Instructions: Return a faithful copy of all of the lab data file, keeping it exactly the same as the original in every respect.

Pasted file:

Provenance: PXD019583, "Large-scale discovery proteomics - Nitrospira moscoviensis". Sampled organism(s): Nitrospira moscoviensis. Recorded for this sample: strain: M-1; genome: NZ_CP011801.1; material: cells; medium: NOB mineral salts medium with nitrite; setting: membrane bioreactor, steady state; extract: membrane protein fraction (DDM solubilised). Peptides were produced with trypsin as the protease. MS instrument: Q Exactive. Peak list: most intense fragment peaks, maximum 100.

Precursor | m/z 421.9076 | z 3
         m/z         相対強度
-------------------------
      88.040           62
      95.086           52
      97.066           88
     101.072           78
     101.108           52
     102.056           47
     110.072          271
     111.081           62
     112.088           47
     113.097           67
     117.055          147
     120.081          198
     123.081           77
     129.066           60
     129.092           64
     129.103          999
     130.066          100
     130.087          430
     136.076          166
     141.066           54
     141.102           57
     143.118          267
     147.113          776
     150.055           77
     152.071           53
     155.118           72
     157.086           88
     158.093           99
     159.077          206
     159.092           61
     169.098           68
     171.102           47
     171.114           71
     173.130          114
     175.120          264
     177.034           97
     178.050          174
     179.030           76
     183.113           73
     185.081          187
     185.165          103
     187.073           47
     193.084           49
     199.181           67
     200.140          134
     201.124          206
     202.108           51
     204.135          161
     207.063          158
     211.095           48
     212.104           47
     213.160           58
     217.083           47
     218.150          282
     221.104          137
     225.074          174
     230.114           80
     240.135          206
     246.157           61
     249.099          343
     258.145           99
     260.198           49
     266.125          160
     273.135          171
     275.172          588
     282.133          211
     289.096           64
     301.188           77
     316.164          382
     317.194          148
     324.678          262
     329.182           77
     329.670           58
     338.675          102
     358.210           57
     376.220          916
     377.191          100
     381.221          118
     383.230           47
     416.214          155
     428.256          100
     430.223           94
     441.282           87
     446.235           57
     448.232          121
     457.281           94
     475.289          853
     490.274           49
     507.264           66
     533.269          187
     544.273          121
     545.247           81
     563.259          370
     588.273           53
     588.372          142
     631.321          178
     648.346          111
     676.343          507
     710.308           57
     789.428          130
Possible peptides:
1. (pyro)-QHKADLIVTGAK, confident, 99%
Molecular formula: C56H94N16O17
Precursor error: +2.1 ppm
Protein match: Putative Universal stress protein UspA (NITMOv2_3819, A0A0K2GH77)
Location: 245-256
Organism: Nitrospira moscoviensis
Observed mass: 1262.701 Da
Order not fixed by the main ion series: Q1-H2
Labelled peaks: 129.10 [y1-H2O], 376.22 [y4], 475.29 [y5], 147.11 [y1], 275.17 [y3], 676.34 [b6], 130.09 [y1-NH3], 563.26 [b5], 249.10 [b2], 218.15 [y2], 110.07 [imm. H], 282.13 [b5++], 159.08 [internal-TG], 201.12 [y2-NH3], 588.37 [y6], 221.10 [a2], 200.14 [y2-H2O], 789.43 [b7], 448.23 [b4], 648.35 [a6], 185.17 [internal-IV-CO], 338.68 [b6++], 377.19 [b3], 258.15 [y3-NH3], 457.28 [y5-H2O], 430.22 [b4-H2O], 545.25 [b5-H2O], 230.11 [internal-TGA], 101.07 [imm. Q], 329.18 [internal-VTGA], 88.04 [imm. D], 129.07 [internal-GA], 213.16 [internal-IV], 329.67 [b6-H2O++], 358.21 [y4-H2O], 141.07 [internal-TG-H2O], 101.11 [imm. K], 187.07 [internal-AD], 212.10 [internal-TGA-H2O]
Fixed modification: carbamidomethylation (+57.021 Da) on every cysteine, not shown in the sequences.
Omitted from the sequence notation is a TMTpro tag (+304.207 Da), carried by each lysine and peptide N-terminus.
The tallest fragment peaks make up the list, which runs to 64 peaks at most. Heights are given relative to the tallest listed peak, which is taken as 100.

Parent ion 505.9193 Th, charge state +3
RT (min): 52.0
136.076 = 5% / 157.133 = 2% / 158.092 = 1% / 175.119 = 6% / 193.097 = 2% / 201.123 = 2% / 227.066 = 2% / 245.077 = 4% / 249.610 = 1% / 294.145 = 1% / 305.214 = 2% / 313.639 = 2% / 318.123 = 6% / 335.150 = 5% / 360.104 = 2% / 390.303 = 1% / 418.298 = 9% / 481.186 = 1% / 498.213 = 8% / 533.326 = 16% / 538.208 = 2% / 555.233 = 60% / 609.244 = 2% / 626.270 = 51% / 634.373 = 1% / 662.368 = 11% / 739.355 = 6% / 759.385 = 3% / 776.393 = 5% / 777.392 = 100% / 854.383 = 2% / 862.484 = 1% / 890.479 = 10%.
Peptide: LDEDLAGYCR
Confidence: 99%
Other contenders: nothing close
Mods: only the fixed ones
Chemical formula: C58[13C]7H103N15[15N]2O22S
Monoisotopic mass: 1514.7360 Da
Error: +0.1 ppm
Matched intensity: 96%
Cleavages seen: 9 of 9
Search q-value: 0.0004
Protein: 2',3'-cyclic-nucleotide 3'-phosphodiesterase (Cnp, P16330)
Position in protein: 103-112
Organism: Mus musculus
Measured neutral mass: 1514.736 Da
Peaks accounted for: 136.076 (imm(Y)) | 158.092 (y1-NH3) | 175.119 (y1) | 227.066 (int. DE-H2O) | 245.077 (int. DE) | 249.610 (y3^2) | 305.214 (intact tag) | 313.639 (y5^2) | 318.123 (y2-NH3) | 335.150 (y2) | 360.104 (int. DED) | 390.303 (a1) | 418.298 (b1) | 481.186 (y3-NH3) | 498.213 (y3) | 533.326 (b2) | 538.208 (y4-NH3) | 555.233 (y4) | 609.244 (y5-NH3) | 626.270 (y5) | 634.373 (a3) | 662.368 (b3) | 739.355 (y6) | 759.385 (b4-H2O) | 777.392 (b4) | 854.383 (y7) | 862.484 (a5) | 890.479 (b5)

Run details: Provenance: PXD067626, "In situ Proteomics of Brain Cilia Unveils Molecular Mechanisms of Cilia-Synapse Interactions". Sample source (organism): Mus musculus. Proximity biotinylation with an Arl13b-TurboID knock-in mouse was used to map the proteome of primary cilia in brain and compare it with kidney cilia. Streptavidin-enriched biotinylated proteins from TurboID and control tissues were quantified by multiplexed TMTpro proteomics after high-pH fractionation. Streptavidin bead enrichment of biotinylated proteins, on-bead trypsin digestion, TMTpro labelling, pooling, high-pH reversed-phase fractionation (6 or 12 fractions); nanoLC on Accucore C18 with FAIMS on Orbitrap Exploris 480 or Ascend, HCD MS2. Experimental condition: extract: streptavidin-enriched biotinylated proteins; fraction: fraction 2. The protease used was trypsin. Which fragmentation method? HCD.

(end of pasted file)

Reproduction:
Provenance: PXD019583, "Large-scale discovery proteomics - Nitrospira moscoviensis". Sampled organism(s): Nitrospira moscoviensis. Recorded for this sample: strain: M-1; genome: NZ_CP011801.1; material: cells; medium: NOB mineral salts medium with nitrite; setting: membrane bioreactor, steady state; extract: membrane protein fraction (DDM solubilised). Peptides were produced with trypsin as the protease. MS instrument: Q Exactive. Peak list: most intense fragment peaks, maximum 100.

Precursor | m/z 421.9076 | z 3
         m/z         相対強度
-------------------------
      88.040           62
      95.086           52
      97.066           88
     101.072           78
     101.108           52
     102.056           47
     110.072          271
     111.081           62
     112.088           47
     113.097           67
     117.055          147
     120.081          198
     123.081           77
     129.066           60
     129.092           64
     129.103          999
     130.066          100
     130.087          430
     136.076          166
     141.066           54
     141.102           57
     143.118          267
     147.113          776
     150.055           77
     152.071           53
     155.118           72
     157.086           88
     158.093           99
     159.077          206
     159.092           61
     169.098           68
     171.102           47
     171.114           71
     173.130          114
     175.120          264
     177.034           97
     178.050          174
     179.030           76
     183.113           73
     185.081          187
     185.165          103
     187.073           47
     193.084           49
     199.181           67
     200.140          134
     201.124          206
     202.108           51
     204.135          161
     207.063          158
     211.095           48
     212.104           47
     213.160           58
     217.083           47
     218.150          282
     221.104          137
     225.074          174
     230.114           80
     240.135          206
     246.157           61
     249.099          343
     258.145           99
     260.198           49
     266.125          160
     273.135          171
     275.172          588
     282.133          211
     289.096           64
     301.188           77
     316.164          382
     317.194          148
     324.678          262
     329.182           77
     329.670           58
     338.675          102
     358.210           57
     376.220          916
     377.191          100
     381.221          118
     383.230           47
     416.214          155
     428.256          100
     430.223           94
     441.282           87
     446.235           57
     448.232          121
     457.281           94
     475.289          853
     490.274           49
     507.264           66
     533.269          187
     544.273          121
     545.247           81
     563.259          370
     588.273           53
     588.372          142
     631.321          178
     648.346          111
     676.343          507
     710.308           57
     789.428          130
Possible peptides:
1. (pyro)-QHKADLIVTGAK, confident, 99%
Molecular formula: C56H94N16O17
Precursor error: +2.1 ppm
Protein match: Putative Universal stress protein UspA (NITMOv2_3819, A0A0K2GH77)
Location: 245-256
Organism: Nitrospira moscoviensis
Observed mass: 1262.701 Da
Order not fixed by the main ion series: Q1-H2
Labelled peaks: 129.10 [y1-H2O], 376.22 [y4], 475.29 [y5], 147.11 [y1], 275.17 [y3], 676.34 [b6], 130.09 [y1-NH3], 563.26 [b5], 249.10 [b2], 218.15 [y2], 110.07 [imm. H], 282.13 [b5++], 159.08 [internal-TG], 201.12 [y2-NH3], 588.37 [y6], 221.10 [a2], 200.14 [y2-H2O], 789.43 [b7], 448.23 [b4], 648.35 [a6], 185.17 [internal-IV-CO], 338.68 [b6++], 377.19 [b3], 258.15 [y3-NH3], 457.28 [y5-H2O], 430.22 [b4-H2O], 545.25 [b5-H2O], 230.11 [internal-TGA], 101.07 [imm. Q], 329.18 [internal-VTGA], 88.04 [imm. D], 129.07 [internal-GA], 213.16 [internal-IV], 329.67 [b6-H2O++], 358.21 [y4-H2O], 141.07 [internal-TG-H2O], 101.11 [imm. K], 187.07 [internal-AD], 212.10 [internal-TGA-H2O]
Fixed modification: carbamidomethylation (+57.021 Da) on every cysteine, not shown in the sequences.
Omitted from the sequence notation is a TMTpro tag (+304.207 Da), carried by each lysine and peptide N-terminus.
The tallest fragment peaks make up the list, which runs to 64 peaks at most. Heights are given relative to the tallest listed peak, which is taken as 100.

Parent ion 505.9193 Th, charge state +3
RT (min): 52.0
136.076 = 5% / 157.133 = 2% / 158.092 = 1% / 175.119 = 6% / 193.097 = 2% / 201.123 = 2% / 227.066 = 2% / 245.077 = 4% / 249.610 = 1% / 294.145 = 1% / 305.214 = 2% / 313.639 = 2% / 318.123 = 6% / 335.150 = 5% / 360.104 = 2% / 390.303 = 1% / 418.298 = 9% / 481.186 = 1% / 498.213 = 8% / 533.326 = 16% / 538.208 = 2% / 555.233 = 60% / 609.244 = 2% / 626.270 = 51% / 634.373 = 1% / 662.368 = 11% / 739.355 = 6% / 759.385 = 3% / 776.393 = 5% / 777.392 = 100% / 854.383 = 2% / 862.484 = 1% / 890.479 = 10%.
Peptide: LDEDLAGYCR
Confidence: 99%
Other contenders: nothing close
Mods: only the fixed ones
Chemical formula: C58[13C]7H103N15[15N]2O22S
Monoisotopic mass: 1514.7360 Da
Error: +0.1 ppm
Matched intensity: 96%
Cleavages seen: 9 of 9
Search q-value: 0.0004
Protein: 2',3'-cyclic-nucleotide 3'-phosphodiesterase (Cnp, P16330)
Position in protein: 103-112
Organism: Mus musculus
Measured neutral mass: 1514.736 Da
Peaks accounted for: 136.076 (imm(Y)) | 158.092 (y1-NH3) | 175.119 (y1) | 227.066 (int. DE-H2O) | 245.077 (int. DE) | 249.610 (y3^2) | 305.214 (intact tag) | 313.639 (y5^2) | 318.123 (y2-NH3) | 335.150 (y2) | 360.104 (int. DED) | 390.303 (a1) | 418.298 (b1) | 481.186 (y3-NH3) | 498.213 (y3) | 533.326 (b2) | 538.208 (y4-NH3) | 555.233 (y4) | 609.244 (y5-NH3) | 626.270 (y5) | 634.373 (a3) | 662.368 (b3) | 739.355 (y6) | 759.385 (b4-H2O) | 777.392 (b4) | 854.383 (y7) | 862.484 (a5) | 890.479 (b5)

Run details: Provenance: PXD067626, "In situ Proteomics of Brain Cilia Unveils Molecular Mechanisms of Cilia-Synapse Interactions". Sample source (organism): Mus musculus. Proximity biotinylation with an Arl13b-TurboID knock-in mouse was used to map the proteome of primary cilia in brain and compare it with kidney cilia. Streptavidin-enriched biotinylated proteins from TurboID and control tissues were quantified by multiplexed TMTpro proteomics after high-pH fractionation. Streptavidin bead enrichment of biotinylated proteins, on-bead trypsin digestion, TMTpro labelling, pooling, high-pH reversed-phase fractionation (6 or 12 fractions); nanoLC on Accucore C18 with FAIMS on Orbitrap Exploris 480 or Ascend, HCD MS2. Experimental condition: extract: streptavidin-enriched biotinylated proteins; fraction: fraction 2. The protease used was trypsin. Which fragmentation method? HCD.